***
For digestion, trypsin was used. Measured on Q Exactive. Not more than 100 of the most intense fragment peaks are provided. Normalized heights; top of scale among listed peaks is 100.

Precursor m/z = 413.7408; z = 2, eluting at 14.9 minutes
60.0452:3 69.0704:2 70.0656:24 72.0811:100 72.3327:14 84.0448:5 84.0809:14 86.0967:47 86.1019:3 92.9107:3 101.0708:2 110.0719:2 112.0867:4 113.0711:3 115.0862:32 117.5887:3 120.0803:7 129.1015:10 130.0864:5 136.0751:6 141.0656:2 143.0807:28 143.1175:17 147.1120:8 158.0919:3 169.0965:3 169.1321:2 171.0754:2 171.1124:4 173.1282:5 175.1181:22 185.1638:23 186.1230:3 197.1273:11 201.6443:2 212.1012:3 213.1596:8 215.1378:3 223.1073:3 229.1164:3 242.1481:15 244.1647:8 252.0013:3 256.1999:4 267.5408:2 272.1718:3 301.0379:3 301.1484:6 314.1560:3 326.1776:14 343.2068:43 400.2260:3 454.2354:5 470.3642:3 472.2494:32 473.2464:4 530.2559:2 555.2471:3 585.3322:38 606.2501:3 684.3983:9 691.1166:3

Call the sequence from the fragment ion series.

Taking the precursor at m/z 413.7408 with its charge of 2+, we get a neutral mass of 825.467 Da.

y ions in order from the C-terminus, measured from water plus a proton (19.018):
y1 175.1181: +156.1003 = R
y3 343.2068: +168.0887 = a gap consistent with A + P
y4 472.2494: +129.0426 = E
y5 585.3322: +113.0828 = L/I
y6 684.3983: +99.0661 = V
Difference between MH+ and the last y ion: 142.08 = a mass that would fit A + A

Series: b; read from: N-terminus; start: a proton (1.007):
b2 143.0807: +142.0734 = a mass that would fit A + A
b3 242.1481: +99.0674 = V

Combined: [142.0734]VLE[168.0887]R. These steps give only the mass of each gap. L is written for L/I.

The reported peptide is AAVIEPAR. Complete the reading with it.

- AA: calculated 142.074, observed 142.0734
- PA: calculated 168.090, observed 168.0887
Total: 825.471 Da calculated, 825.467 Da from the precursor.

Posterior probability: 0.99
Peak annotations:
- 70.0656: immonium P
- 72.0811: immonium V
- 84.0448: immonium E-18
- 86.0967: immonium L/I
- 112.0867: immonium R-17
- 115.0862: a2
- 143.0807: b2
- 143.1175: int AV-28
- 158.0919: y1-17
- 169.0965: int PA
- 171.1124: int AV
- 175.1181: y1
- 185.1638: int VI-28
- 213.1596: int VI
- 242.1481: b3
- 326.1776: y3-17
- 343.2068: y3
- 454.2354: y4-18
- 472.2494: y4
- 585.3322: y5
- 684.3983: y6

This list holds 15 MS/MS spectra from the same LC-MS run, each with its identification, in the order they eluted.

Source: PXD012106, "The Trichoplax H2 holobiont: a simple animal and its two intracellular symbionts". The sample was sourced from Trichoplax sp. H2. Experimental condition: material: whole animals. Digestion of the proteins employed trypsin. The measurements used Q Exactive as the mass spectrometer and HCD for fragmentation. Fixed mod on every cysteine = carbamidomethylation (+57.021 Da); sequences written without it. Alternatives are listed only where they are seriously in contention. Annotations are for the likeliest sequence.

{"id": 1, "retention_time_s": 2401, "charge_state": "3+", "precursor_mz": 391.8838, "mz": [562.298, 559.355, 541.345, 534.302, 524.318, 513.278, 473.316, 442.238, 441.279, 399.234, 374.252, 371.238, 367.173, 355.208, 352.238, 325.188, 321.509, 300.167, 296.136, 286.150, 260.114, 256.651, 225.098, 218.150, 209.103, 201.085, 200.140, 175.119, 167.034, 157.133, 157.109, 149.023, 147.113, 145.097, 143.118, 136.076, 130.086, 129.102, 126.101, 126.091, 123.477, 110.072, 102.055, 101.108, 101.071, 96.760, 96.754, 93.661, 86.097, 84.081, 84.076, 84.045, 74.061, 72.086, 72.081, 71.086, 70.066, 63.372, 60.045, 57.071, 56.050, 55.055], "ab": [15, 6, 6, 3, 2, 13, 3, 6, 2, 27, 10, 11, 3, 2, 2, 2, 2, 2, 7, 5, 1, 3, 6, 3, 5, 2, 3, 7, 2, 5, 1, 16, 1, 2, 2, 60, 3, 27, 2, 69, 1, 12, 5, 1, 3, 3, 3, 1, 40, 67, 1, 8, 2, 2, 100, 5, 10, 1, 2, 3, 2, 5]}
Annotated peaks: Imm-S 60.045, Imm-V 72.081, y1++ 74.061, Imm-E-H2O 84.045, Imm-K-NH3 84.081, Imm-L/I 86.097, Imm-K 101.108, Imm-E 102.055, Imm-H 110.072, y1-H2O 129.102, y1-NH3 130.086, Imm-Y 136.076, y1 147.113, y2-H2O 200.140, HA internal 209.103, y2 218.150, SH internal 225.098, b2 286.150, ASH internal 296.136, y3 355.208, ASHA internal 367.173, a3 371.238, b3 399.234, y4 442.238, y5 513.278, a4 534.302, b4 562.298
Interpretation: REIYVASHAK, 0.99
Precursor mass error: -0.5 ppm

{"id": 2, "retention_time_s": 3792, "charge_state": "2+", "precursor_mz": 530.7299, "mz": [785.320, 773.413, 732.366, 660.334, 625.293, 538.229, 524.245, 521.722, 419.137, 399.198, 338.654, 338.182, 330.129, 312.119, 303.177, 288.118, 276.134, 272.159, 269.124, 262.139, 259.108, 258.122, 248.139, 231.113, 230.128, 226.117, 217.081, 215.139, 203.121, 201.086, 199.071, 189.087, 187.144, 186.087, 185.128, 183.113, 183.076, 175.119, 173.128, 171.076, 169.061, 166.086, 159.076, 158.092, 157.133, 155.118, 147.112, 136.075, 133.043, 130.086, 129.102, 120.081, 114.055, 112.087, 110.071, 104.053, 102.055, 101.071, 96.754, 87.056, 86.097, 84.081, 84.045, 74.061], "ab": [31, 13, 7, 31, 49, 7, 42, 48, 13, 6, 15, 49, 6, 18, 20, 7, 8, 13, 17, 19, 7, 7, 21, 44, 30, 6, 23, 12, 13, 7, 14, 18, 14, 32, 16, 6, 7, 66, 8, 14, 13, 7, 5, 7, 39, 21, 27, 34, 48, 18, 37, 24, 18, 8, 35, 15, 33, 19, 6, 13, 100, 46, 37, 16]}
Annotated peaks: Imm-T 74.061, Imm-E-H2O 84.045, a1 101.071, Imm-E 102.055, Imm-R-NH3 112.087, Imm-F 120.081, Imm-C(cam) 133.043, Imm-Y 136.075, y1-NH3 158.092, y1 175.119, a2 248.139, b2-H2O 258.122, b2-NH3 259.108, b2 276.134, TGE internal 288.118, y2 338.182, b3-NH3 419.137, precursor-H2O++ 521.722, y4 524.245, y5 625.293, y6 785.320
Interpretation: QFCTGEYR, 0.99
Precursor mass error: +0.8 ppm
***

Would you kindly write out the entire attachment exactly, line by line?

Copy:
For digestion, trypsin was used. Measured on Q Exactive. Not more than 100 of the most intense fragment peaks are provided. Normalized heights; top of scale among listed peaks is 100.

Precursor m/z = 413.7408; z = 2, eluting at 14.9 minutes
60.0452:3 69.0704:2 70.0656:24 72.0811:100 72.3327:14 84.0448:5 84.0809:14 86.0967:47 86.1019:3 92.9107:3 101.0708:2 110.0719:2 112.0867:4 113.0711:3 115.0862:32 117.5887:3 120.0803:7 129.1015:10 130.0864:5 136.0751:6 141.0656:2 143.0807:28 143.1175:17 147.1120:8 158.0919:3 169.0965:3 169.1321:2 171.0754:2 171.1124:4 173.1282:5 175.1181:22 185.1638:23 186.1230:3 197.1273:11 201.6443:2 212.1012:3 213.1596:8 215.1378:3 223.1073:3 229.1164:3 242.1481:15 244.1647:8 252.0013:3 256.1999:4 267.5408:2 272.1718:3 301.0379:3 301.1484:6 314.1560:3 326.1776:14 343.2068:43 400.2260:3 454.2354:5 470.3642:3 472.2494:32 473.2464:4 530.2559:2 555.2471:3 585.3322:38 606.2501:3 684.3983:9 691.1166:3

Call the sequence from the fragment ion series.

Taking the precursor at m/z 413.7408 with its charge of 2+, we get a neutral mass of 825.467 Da.

y ions in order from the C-terminus, measured from water plus a proton (19.018):
y1 175.1181: +156.1003 = R
y3 343.2068: +168.0887 = a gap consistent with A + P
y4 472.2494: +129.0426 = E
y5 585.3322: +113.0828 = L/I
y6 684.3983: +99.0661 = V
Difference between MH+ and the last y ion: 142.08 = a mass that would fit A + A

Series: b; read from: N-terminus; start: a proton (1.007):
b2 143.0807: +142.0734 = a mass that would fit A + A
b3 242.1481: +99.0674 = V

Combined: [142.0734]VLE[168.0887]R. These steps give only the mass of each gap. L is written for L/I.

The reported peptide is AAVIEPAR. Complete the reading with it.

- AA: calculated 142.074, observed 142.0734
- PA: calculated 168.090, observed 168.0887
Total: 825.471 Da calculated, 825.467 Da from the precursor.

Posterior probability: 0.99
Peak annotations:
- 70.0656: immonium P
- 72.0811: immonium V
- 84.0448: immonium E-18
- 86.0967: immonium L/I
- 112.0867: immonium R-17
- 115.0862: a2
- 143.0807: b2
- 143.1175: int AV-28
- 158.0919: y1-17
- 169.0965: int PA
- 171.1124: int AV
- 175.1181: y1
- 185.1638: int VI-28
- 213.1596: int VI
- 242.1481: b3
- 326.1776: y3-17
- 343.2068: y3
- 454.2354: y4-18
- 472.2494: y4
- 585.3322: y5
- 684.3983: y6

This list holds 15 MS/MS spectra from the same LC-MS run, each with its identification, in the order they eluted.

Source: PXD012106, "The Trichoplax H2 holobiont: a simple animal and its two intracellular symbionts". The sample was sourced from Trichoplax sp. H2. Experimental condition: material: whole animals. Digestion of the proteins employed trypsin. The measurements used Q Exactive as the mass spectrometer and HCD for fragmentation. Fixed mod on every cysteine = carbamidomethylation (+57.021 Da); sequences written without it. Alternatives are listed only where they are seriously in contention. Annotations are for the likeliest sequence.

{"id": 1, "retention_time_s": 2401, "charge_state": "3+", "precursor_mz": 391.8838, "mz": [562.298, 559.355, 541.345, 534.302, 524.318, 513.278, 473.316, 442.238, 441.279, 399.234, 374.252, 371.238, 367.173, 355.208, 352.238, 325.188, 321.509, 300.167, 296.136, 286.150, 260.114, 256.651, 225.098, 218.150, 209.103, 201.085, 200.140, 175.119, 167.034, 157.133, 157.109, 149.023, 147.113, 145.097, 143.118, 136.076, 130.086, 129.102, 126.101, 126.091, 123.477, 110.072, 102.055, 101.108, 101.071, 96.760, 96.754, 93.661, 86.097, 84.081, 84.076, 84.045, 74.061, 72.086, 72.081, 71.086, 70.066, 63.372, 60.045, 57.071, 56.050, 55.055], "ab": [15, 6, 6, 3, 2, 13, 3, 6, 2, 27, 10, 11, 3, 2, 2, 2, 2, 2, 7, 5, 1, 3, 6, 3, 5, 2, 3, 7, 2, 5, 1, 16, 1, 2, 2, 60, 3, 27, 2, 69, 1, 12, 5, 1, 3, 3, 3, 1, 40, 67, 1, 8, 2, 2, 100, 5, 10, 1, 2, 3, 2, 5]}
Annotated peaks: Imm-S 60.045, Imm-V 72.081, y1++ 74.061, Imm-E-H2O 84.045, Imm-K-NH3 84.081, Imm-L/I 86.097, Imm-K 101.108, Imm-E 102.055, Imm-H 110.072, y1-H2O 129.102, y1-NH3 130.086, Imm-Y 136.076, y1 147.113, y2-H2O 200.140, HA internal 209.103, y2 218.150, SH internal 225.098, b2 286.150, ASH internal 296.136, y3 355.208, ASHA internal 367.173, a3 371.238, b3 399.234, y4 442.238, y5 513.278, a4 534.302, b4 562.298
Interpretation: REIYVASHAK, 0.99
Precursor mass error: -0.5 ppm

{"id": 2, "retention_time_s": 3792, "charge_state": "2+", "precursor_mz": 530.7299, "mz": [785.320, 773.413, 732.366, 660.334, 625.293, 538.229, 524.245, 521.722, 419.137, 399.198, 338.654, 338.182, 330.129, 312.119, 303.177, 288.118, 276.134, 272.159, 269.124, 262.139, 259.108, 258.122, 248.139, 231.113, 230.128, 226.117, 217.081, 215.139, 203.121, 201.086, 199.071, 189.087, 187.144, 186.087, 185.128, 183.113, 183.076, 175.119, 173.128, 171.076, 169.061, 166.086, 159.076, 158.092, 157.133, 155.118, 147.112, 136.075, 133.043, 130.086, 129.102, 120.081, 114.055, 112.087, 110.071, 104.053, 102.055, 101.071, 96.754, 87.056, 86.097, 84.081, 84.045, 74.061], "ab": [31, 13, 7, 31, 49, 7, 42, 48, 13, 6, 15, 49, 6, 18, 20, 7, 8, 13, 17, 19, 7, 7, 21, 44, 30, 6, 23, 12, 13, 7, 14, 18, 14, 32, 16, 6, 7, 66, 8, 14, 13, 7, 5, 7, 39, 21, 27, 34, 48, 18, 37, 24, 18, 8, 35, 15, 33, 19, 6, 13, 100, 46, 37, 16]}
Annotated peaks: Imm-T 74.061, Imm-E-H2O 84.045, a1 101.071, Imm-E 102.055, Imm-R-NH3 112.087, Imm-F 120.081, Imm-C(cam) 133.043, Imm-Y 136.075, y1-NH3 158.092, y1 175.119, a2 248.139, b2-H2O 258.122, b2-NH3 259.108, b2 276.134, TGE internal 288.118, y2 338.182, b3-NH3 419.137, precursor-H2O++ 521.722, y4 524.245, y5 625.293, y6 785.320
Interpretation: QFCTGEYR, 0.99
Precursor mass error: +0.8 ppm